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Mighty Axes and Beer-Soaked Beards: The Portrayal of Dwarves in Fantasy

August 7, 2012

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Jim C. Hines’ latest book is Codex Born, the second in his modern–day fantasy series about a magic–wielding librarian, a dryad, a secret society founded by Johannes Gutenberg, a flaming spider, and an enchanted convertible. He’s also the author of the Princess series of fairy tale retellings as well as the humorous Goblin Quest trilogy. His short fiction has appeared in more than 40 magazines and anthologies, including Realms of Fantasy, Turn the Other Chick, and Sword & Sorceress XXI. He’s also an active blogger, and won the 2012 Hugo Award for Best Fan Writer. Jim lives in Michigan with his wife and two children. Online, you can find him at www.jimchines.com.

I’ve read and loved countless books over my lifetime, but few have been as important or influential as the one sitting on my desk as I write this article: the Dungeons and Dragons Players Handbook. (The 3.5 edition, for those of you who must know.) I’ve been playing this game for close to thirty years, but it’s only recently that this book helped to crystalize something that had been bugging me about the fantasy genre.

From Chapter Two: Races—“[T]he promise of power and profit brings together people of all the common races: “humans, dwarves, elves, gnomes, half-elves, half-orcs, and halflings.”

Um… call me crazy, but I thought dwarfs—little people—were human.

It’s such a common trope in fantasy that many of us—most of us—never even question it. I’ve played dwarven fighters and paladins and barbarians. The dwarf Darnak was one of my favorite characters in my goblin novels. I wrote a short story about a dwarven bard who carried a granite battle flute.

They were good characters, and good stories. But I cringe now, thinking about what it must be like to be a person with dwarfism, to pick up a fantasy novel and read yet another tale about beer-swilling, axe-swinging, gold-loving warriors with magnificent beards. (The women too, ha-ha, isn’t that hilarious?)

Authors don’t have the greatest track record when it comes to writing “the other.” We create magical negroes and noble savages and countless other stereotypes and clichés. But I’m hard-pressed to think of another example where almost universally, even in the twenty-first century, we write about a group of people with the explicit assumption that they aren’t even human. Where we accept that assumption with so little critical discussion.

“But wait,” you might argue. “Nobody’s trying to offend anyone. But are we supposed to just eliminate such a huge part of our genre for the sake of political correctness?” Or maybe you’ll point out that “Just last month a group of little people were threating to organize a ‘Hundred Midget March’ to protest the casting of full-size actors to play the dwarves in Snow White and the Huntsman, so they obviously don’t object to how they’re being portrayed!”

I don’t claim to read minds, nor would I assume any group shares a single homogenous opinion on any given issue. But how many roles does Hollywood actually offer for smaller actors? Fantasy dwarves. Munchkins. Oompa-Loompas. And now even those roles are going to full-size actors? I can’t help but wonder about supply and demand, and the relative dearth of roles for little people, let alone roles that treat them as human beings rather than tropes or spectacles.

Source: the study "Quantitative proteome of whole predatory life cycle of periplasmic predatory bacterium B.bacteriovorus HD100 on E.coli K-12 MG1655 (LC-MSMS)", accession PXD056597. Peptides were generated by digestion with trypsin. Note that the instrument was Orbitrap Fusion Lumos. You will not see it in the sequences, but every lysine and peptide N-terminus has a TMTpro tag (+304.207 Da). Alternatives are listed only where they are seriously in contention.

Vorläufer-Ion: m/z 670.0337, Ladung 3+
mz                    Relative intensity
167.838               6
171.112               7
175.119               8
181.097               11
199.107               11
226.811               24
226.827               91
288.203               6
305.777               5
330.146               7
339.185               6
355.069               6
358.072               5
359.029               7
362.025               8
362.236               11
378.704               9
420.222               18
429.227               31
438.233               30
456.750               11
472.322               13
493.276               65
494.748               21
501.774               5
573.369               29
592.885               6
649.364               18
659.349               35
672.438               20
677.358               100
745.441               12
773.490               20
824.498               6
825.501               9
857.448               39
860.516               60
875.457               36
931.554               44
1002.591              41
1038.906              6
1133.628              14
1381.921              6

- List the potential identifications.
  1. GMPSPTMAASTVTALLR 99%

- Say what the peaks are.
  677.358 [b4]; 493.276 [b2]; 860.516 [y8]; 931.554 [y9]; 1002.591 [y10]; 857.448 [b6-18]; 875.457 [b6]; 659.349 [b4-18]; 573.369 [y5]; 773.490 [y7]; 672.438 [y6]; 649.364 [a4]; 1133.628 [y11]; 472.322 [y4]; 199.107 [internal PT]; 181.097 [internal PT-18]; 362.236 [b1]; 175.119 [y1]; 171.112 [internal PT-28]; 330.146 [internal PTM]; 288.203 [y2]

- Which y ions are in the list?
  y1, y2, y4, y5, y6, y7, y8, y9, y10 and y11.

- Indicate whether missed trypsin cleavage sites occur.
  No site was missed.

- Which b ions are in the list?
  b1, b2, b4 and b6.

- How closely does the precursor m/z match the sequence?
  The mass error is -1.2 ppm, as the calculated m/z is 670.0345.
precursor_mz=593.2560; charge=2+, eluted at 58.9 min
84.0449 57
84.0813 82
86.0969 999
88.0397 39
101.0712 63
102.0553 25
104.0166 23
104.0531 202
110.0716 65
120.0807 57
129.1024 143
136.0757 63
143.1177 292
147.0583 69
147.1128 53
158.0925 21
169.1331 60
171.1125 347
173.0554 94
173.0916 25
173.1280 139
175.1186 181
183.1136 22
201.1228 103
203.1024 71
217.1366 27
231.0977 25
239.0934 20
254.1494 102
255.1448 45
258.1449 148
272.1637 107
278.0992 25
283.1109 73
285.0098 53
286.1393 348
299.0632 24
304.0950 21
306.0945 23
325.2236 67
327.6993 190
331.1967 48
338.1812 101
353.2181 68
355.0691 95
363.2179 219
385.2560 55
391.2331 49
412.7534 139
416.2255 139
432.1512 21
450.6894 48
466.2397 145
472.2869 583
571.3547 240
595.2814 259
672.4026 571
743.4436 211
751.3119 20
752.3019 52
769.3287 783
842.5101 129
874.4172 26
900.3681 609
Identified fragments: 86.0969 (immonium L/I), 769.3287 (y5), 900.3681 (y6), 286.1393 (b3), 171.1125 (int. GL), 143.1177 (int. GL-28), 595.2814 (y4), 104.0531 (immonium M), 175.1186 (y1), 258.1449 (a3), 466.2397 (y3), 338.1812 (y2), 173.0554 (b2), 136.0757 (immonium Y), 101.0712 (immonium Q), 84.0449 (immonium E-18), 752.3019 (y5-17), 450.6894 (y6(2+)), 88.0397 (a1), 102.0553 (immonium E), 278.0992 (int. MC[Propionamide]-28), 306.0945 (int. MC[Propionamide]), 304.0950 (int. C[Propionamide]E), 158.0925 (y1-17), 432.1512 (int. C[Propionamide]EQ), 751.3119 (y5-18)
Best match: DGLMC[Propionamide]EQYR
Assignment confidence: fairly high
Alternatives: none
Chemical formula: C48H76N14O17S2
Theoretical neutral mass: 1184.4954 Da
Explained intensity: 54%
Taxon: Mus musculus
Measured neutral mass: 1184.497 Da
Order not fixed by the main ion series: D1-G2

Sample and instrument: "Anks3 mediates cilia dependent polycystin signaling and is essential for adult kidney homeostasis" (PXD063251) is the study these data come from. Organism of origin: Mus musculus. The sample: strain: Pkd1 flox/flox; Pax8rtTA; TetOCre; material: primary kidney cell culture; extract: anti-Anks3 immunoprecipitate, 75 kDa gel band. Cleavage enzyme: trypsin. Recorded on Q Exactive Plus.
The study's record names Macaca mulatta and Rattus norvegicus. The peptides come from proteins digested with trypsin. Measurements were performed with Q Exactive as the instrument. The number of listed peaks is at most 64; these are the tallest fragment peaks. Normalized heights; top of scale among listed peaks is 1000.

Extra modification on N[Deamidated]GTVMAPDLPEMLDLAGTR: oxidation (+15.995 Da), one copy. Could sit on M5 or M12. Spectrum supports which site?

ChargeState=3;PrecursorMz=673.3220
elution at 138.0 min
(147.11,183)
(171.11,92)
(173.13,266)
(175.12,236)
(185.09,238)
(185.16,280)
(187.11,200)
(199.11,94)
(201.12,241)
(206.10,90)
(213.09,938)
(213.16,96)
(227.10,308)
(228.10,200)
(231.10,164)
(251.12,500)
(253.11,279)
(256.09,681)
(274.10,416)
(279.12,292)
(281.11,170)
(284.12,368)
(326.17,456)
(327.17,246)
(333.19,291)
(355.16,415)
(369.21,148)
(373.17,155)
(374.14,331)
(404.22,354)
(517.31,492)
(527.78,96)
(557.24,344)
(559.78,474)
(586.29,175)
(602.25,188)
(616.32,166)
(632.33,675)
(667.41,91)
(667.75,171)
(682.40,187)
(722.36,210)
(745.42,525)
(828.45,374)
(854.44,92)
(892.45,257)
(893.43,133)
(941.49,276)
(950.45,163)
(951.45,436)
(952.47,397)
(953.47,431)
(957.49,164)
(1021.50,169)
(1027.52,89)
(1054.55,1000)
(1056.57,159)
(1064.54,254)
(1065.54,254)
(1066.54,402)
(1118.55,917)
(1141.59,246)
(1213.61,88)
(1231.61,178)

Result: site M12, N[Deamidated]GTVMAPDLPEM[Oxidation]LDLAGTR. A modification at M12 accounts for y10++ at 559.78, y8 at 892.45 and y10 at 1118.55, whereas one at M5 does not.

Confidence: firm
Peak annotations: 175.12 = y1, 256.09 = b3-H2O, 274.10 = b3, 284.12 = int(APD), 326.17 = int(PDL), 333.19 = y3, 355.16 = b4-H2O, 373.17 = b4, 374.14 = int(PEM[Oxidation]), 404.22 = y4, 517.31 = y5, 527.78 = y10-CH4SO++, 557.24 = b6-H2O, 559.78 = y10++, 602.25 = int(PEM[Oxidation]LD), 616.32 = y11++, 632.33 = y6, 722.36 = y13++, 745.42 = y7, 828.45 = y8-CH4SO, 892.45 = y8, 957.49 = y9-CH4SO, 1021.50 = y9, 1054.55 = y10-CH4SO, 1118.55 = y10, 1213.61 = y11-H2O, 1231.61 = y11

I keep coming back to the question of visibility. As a five foot eight white man, I have an unending stream of stories that present people who look like me in a wide range of roles. Which is great for me, but what about the rest of us? What about the parents of a child with dwarfism who look around, trying to find stories that portray someone like their child as a well-rounded, heroic, human character?

It’s not that such stories don’t exist. Willow comes to mind. While the movie portrayed little people as a separate race (Nelwyns), at least it was a race with variety. A race of people, not clichés and flat stereotypes. It’s one of the few stories I can think of where a little person (Warwick Davis) is the hero of the story, and a well-rounded, engaging hero at that.

George R. R. Martin created the character of Tyrion Lannister for his series A Song of Ice and Fire, the basis for HBO’s A Game of Thrones. Tyrion was born with dwarfism, and his mother died giving birth to him. He is a fully human character, complex and conflicted, with a full range of motivations and desires.

While other characters may mock and persecute Tyrion for his “deformity,” neither the author nor the story itself question his humanity. Indeed, in the HBO special, Tyrion’s character has become something of a fan favorite.

Peter Dinklage, who plays Tyrion Lannister, sums things up thusly: “I don’t gravitate towards fantasy. I do have a deeper appreciation for it because of Game of Thrones, but I never really was attracted to fantasy because of how most writers depict people my size.” (I recommend reading the full piece at https://www.themarysue.com/peter-dinklage-fantasy/.)

It’s not that fantasy never acknowledges the existence of little people or treats them as human—and I would love to hear suggestions in the comments—but such portrayals are rare and horribly overshadowed by the fantasy clichés. By Gimli with beer dripping down his beard, or joking about dwarf-tossing. And so many of us as readers and authors accept these portrayals without ever questioning or thinking about them.

As a writer who has committed some of those unthinking portrayals, I believe that needs to change.

© Jim C. Hines